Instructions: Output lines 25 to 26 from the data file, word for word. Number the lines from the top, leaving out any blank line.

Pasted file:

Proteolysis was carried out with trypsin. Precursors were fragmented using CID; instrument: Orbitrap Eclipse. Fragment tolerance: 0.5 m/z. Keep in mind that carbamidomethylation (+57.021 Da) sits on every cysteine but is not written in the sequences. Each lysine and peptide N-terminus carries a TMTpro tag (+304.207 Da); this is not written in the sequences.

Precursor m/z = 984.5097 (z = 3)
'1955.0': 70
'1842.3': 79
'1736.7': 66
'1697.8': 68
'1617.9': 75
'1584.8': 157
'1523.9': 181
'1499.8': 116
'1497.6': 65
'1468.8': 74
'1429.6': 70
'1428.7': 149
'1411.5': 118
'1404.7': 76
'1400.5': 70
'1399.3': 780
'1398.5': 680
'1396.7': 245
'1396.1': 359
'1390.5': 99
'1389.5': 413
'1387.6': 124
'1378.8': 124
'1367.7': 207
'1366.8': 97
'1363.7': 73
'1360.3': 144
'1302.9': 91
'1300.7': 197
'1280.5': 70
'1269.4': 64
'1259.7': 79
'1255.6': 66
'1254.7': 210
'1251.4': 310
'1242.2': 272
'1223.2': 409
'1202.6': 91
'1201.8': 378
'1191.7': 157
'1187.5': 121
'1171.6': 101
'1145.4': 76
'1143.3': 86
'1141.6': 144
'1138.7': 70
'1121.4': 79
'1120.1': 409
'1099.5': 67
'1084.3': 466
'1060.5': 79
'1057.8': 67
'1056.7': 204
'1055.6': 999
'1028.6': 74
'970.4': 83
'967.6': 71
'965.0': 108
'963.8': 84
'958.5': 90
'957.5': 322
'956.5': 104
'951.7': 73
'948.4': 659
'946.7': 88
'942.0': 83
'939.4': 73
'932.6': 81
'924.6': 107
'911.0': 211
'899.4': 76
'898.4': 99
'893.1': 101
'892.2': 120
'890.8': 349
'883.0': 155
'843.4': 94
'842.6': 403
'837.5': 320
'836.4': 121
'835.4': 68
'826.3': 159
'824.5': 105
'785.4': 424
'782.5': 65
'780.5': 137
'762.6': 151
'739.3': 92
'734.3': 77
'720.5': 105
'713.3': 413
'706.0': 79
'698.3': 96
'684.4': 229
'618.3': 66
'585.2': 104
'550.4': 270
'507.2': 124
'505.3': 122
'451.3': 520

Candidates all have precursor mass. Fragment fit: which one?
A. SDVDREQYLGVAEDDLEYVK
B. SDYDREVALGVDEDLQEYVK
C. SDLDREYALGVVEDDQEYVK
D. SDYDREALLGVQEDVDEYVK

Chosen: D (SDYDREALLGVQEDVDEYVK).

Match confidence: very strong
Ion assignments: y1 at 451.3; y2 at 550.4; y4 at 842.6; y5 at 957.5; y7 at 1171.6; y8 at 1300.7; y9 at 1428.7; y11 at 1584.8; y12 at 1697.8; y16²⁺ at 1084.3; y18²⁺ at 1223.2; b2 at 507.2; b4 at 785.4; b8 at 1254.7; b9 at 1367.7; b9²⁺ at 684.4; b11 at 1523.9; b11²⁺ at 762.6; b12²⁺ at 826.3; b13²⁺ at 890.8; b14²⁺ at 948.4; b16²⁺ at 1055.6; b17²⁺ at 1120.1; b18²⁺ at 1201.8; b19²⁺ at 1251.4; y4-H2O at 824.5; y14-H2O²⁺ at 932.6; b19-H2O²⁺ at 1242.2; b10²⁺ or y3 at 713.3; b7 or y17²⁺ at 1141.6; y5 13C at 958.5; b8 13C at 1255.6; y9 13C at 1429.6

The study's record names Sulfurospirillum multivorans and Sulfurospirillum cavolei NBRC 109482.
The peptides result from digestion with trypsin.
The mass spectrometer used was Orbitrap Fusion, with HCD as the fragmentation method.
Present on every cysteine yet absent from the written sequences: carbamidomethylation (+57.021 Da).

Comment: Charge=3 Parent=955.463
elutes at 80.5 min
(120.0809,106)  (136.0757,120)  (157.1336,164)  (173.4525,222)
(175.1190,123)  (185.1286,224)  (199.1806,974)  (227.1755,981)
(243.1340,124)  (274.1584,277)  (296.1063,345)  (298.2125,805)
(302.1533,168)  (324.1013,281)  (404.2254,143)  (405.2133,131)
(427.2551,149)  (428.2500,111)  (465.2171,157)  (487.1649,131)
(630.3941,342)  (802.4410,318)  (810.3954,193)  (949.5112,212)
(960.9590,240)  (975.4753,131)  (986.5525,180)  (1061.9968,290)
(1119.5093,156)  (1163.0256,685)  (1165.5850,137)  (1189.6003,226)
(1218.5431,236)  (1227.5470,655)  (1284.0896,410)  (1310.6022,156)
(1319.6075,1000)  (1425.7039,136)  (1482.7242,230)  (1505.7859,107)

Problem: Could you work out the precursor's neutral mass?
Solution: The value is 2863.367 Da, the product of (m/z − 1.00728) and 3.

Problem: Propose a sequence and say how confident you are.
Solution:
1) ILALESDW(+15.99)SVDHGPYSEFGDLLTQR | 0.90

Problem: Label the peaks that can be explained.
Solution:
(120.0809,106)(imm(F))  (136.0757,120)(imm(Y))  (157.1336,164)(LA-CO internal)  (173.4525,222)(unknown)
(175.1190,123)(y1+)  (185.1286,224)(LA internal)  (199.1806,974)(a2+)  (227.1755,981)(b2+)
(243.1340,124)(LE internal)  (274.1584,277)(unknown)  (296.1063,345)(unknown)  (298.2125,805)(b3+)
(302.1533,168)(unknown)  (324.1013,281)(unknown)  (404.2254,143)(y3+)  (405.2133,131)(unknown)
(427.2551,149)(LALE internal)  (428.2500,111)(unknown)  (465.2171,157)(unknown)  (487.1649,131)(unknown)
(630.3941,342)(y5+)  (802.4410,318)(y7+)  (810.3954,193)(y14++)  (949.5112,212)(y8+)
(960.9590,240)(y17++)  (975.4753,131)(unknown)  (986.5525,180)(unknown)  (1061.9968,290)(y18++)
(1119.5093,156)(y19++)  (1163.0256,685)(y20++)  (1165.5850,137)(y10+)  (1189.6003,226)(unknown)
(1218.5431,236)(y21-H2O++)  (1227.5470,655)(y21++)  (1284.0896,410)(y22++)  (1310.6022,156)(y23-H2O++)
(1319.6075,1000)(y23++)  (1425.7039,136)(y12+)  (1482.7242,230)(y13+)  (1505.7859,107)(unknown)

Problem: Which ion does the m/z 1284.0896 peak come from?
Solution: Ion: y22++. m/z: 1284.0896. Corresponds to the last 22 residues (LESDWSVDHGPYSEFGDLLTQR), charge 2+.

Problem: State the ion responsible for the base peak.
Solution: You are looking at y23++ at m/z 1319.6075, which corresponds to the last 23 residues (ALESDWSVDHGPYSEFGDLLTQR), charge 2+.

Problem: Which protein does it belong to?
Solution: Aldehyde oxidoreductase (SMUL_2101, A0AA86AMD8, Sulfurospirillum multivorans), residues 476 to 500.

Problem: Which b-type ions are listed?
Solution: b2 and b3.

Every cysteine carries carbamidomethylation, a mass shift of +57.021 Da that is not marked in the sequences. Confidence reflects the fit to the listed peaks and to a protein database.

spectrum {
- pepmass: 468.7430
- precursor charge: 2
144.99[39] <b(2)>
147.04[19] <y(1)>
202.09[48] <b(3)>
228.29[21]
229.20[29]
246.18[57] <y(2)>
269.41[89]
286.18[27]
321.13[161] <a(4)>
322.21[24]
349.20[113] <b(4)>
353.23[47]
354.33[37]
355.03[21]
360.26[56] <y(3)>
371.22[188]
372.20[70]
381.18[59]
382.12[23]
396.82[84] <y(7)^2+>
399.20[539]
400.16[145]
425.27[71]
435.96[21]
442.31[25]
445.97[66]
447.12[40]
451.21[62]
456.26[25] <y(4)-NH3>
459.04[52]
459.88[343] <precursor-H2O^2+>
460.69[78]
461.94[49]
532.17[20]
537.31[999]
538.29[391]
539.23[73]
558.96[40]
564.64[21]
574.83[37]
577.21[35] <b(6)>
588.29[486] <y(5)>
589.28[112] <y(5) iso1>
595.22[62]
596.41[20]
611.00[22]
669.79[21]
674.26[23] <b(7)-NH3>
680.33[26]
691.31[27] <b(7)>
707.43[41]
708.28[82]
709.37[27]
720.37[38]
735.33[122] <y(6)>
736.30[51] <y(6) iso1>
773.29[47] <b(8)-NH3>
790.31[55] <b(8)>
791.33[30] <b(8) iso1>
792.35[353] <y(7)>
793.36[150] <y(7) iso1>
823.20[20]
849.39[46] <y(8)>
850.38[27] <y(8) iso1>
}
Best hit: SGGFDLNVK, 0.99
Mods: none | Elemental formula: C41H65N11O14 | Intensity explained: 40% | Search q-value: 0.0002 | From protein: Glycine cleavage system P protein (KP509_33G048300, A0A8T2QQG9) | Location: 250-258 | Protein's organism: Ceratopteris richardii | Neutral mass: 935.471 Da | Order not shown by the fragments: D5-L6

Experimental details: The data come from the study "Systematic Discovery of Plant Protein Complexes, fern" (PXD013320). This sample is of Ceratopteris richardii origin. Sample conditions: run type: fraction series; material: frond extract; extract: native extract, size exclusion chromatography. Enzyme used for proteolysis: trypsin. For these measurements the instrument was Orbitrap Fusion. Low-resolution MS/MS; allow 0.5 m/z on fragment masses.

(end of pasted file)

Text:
'1378.8': 124
'1367.7': 207